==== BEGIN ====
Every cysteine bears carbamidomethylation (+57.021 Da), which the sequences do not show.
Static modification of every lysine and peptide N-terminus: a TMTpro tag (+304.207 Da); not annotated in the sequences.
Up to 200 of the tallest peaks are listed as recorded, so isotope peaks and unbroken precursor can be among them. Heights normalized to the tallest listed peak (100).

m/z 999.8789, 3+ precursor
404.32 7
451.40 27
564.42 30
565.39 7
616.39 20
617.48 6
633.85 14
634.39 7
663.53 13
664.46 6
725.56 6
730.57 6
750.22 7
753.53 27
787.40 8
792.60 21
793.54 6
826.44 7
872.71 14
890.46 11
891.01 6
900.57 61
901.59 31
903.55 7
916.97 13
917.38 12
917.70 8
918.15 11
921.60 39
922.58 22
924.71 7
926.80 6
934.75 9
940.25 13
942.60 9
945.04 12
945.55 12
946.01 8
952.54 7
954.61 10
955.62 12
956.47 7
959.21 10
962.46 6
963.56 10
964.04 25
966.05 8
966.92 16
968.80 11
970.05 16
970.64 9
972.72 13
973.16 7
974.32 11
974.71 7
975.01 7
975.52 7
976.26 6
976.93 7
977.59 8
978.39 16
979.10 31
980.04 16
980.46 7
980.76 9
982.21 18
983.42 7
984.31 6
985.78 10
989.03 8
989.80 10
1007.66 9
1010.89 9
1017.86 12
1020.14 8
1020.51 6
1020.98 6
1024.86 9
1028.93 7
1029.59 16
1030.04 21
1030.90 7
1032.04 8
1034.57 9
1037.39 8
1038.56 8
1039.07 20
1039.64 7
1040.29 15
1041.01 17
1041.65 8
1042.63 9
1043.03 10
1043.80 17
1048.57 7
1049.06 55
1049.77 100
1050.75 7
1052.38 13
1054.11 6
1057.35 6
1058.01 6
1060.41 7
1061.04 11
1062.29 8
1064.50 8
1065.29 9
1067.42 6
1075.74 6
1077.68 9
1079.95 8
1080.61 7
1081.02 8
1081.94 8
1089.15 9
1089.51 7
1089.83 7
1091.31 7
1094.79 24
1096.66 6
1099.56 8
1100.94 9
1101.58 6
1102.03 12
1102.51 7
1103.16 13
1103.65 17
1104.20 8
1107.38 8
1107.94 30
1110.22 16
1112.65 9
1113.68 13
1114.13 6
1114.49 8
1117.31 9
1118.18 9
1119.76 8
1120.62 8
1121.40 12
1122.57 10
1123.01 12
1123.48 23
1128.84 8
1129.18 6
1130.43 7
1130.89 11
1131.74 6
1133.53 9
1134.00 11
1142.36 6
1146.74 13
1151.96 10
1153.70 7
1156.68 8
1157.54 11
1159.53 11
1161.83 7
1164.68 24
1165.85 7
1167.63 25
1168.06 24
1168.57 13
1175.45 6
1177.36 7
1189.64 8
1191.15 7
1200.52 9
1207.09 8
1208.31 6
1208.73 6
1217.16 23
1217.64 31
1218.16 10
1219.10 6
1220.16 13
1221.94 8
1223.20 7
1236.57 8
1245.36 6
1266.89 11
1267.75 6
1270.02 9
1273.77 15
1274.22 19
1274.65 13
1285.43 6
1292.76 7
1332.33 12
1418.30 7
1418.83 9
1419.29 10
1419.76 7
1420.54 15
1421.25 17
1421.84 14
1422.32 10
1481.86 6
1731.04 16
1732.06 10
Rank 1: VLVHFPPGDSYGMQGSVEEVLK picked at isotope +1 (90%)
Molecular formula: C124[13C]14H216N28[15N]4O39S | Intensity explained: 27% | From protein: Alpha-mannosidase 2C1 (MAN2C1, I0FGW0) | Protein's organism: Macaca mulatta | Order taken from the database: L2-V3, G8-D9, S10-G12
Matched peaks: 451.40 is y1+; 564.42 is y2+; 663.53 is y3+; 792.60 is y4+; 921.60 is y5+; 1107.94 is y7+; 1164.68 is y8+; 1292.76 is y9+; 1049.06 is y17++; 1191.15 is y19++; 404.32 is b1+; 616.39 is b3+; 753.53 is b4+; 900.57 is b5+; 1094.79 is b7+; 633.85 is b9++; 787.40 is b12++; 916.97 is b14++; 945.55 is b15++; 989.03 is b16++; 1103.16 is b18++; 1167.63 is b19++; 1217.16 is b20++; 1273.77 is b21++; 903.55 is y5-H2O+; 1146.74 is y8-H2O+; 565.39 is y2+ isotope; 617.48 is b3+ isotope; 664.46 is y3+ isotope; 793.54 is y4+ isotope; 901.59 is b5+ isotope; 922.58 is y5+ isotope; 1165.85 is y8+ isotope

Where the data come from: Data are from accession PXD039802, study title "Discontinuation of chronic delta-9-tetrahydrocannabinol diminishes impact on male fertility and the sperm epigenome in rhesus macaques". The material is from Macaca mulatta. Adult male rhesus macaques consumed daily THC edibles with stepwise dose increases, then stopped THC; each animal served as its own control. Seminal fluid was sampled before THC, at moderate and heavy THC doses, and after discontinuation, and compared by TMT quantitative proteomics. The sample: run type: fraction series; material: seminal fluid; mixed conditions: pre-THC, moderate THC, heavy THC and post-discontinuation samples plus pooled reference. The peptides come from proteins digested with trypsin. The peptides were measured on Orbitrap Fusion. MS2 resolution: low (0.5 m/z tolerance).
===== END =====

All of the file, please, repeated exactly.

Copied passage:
Every cysteine bears carbamidomethylation (+57.021 Da), which the sequences do not show.
Static modification of every lysine and peptide N-terminus: a TMTpro tag (+304.207 Da); not annotated in the sequences.
Up to 200 of the tallest peaks are listed as recorded, so isotope peaks and unbroken precursor can be among them. Heights normalized to the tallest listed peak (100).

m/z 999.8789, 3+ precursor
404.32 7
451.40 27
564.42 30
565.39 7
616.39 20
617.48 6
633.85 14
634.39 7
663.53 13
664.46 6
725.56 6
730.57 6
750.22 7
753.53 27
787.40 8
792.60 21
793.54 6
826.44 7
872.71 14
890.46 11
891.01 6
900.57 61
901.59 31
903.55 7
916.97 13
917.38 12
917.70 8
918.15 11
921.60 39
922.58 22
924.71 7
926.80 6
934.75 9
940.25 13
942.60 9
945.04 12
945.55 12
946.01 8
952.54 7
954.61 10
955.62 12
956.47 7
959.21 10
962.46 6
963.56 10
964.04 25
966.05 8
966.92 16
968.80 11
970.05 16
970.64 9
972.72 13
973.16 7
974.32 11
974.71 7
975.01 7
975.52 7
976.26 6
976.93 7
977.59 8
978.39 16
979.10 31
980.04 16
980.46 7
980.76 9
982.21 18
983.42 7
984.31 6
985.78 10
989.03 8
989.80 10
1007.66 9
1010.89 9
1017.86 12
1020.14 8
1020.51 6
1020.98 6
1024.86 9
1028.93 7
1029.59 16
1030.04 21
1030.90 7
1032.04 8
1034.57 9
1037.39 8
1038.56 8
1039.07 20
1039.64 7
1040.29 15
1041.01 17
1041.65 8
1042.63 9
1043.03 10
1043.80 17
1048.57 7
1049.06 55
1049.77 100
1050.75 7
1052.38 13
1054.11 6
1057.35 6
1058.01 6
1060.41 7
1061.04 11
1062.29 8
1064.50 8
1065.29 9
1067.42 6
1075.74 6
1077.68 9
1079.95 8
1080.61 7
1081.02 8
1081.94 8
1089.15 9
1089.51 7
1089.83 7
1091.31 7
1094.79 24
1096.66 6
1099.56 8
1100.94 9
1101.58 6
1102.03 12
1102.51 7
1103.16 13
1103.65 17
1104.20 8
1107.38 8
1107.94 30
1110.22 16
1112.65 9
1113.68 13
1114.13 6
1114.49 8
1117.31 9
1118.18 9
1119.76 8
1120.62 8
1121.40 12
1122.57 10
1123.01 12
1123.48 23
1128.84 8
1129.18 6
1130.43 7
1130.89 11
1131.74 6
1133.53 9
1134.00 11
1142.36 6
1146.74 13
1151.96 10
1153.70 7
1156.68 8
1157.54 11
1159.53 11
1161.83 7
1164.68 24
1165.85 7
1167.63 25
1168.06 24
1168.57 13
1175.45 6
1177.36 7
1189.64 8
1191.15 7
1200.52 9
1207.09 8
1208.31 6
1208.73 6
1217.16 23
1217.64 31
1218.16 10
1219.10 6
1220.16 13
1221.94 8
1223.20 7
1236.57 8
1245.36 6
1266.89 11
1267.75 6
1270.02 9
1273.77 15
1274.22 19
1274.65 13
1285.43 6
1292.76 7
1332.33 12
1418.30 7
1418.83 9
1419.29 10
1419.76 7
1420.54 15
1421.25 17
1421.84 14
1422.32 10
1481.86 6
1731.04 16
1732.06 10
Rank 1: VLVHFPPGDSYGMQGSVEEVLK picked at isotope +1 (90%)
Molecular formula: C124[13C]14H216N28[15N]4O39S | Intensity explained: 27% | From protein: Alpha-mannosidase 2C1 (MAN2C1, I0FGW0) | Protein's organism: Macaca mulatta | Order taken from the database: L2-V3, G8-D9, S10-G12
Matched peaks: 451.40 is y1+; 564.42 is y2+; 663.53 is y3+; 792.60 is y4+; 921.60 is y5+; 1107.94 is y7+; 1164.68 is y8+; 1292.76 is y9+; 1049.06 is y17++; 1191.15 is y19++; 404.32 is b1+; 616.39 is b3+; 753.53 is b4+; 900.57 is b5+; 1094.79 is b7+; 633.85 is b9++; 787.40 is b12++; 916.97 is b14++; 945.55 is b15++; 989.03 is b16++; 1103.16 is b18++; 1167.63 is b19++; 1217.16 is b20++; 1273.77 is b21++; 903.55 is y5-H2O+; 1146.74 is y8-H2O+; 565.39 is y2+ isotope; 617.48 is b3+ isotope; 664.46 is y3+ isotope; 793.54 is y4+ isotope; 901.59 is b5+ isotope; 922.58 is y5+ isotope; 1165.85 is y8+ isotope

Where the data come from: Data are from accession PXD039802, study title "Discontinuation of chronic delta-9-tetrahydrocannabinol diminishes impact on male fertility and the sperm epigenome in rhesus macaques". The material is from Macaca mulatta. Adult male rhesus macaques consumed daily THC edibles with stepwise dose increases, then stopped THC; each animal served as its own control. Seminal fluid was sampled before THC, at moderate and heavy THC doses, and after discontinuation, and compared by TMT quantitative proteomics. The sample: run type: fraction series; material: seminal fluid; mixed conditions: pre-THC, moderate THC, heavy THC and post-discontinuation samples plus pooled reference. The peptides come from proteins digested with trypsin. The peptides were measured on Orbitrap Fusion. MS2 resolution: low (0.5 m/z tolerance).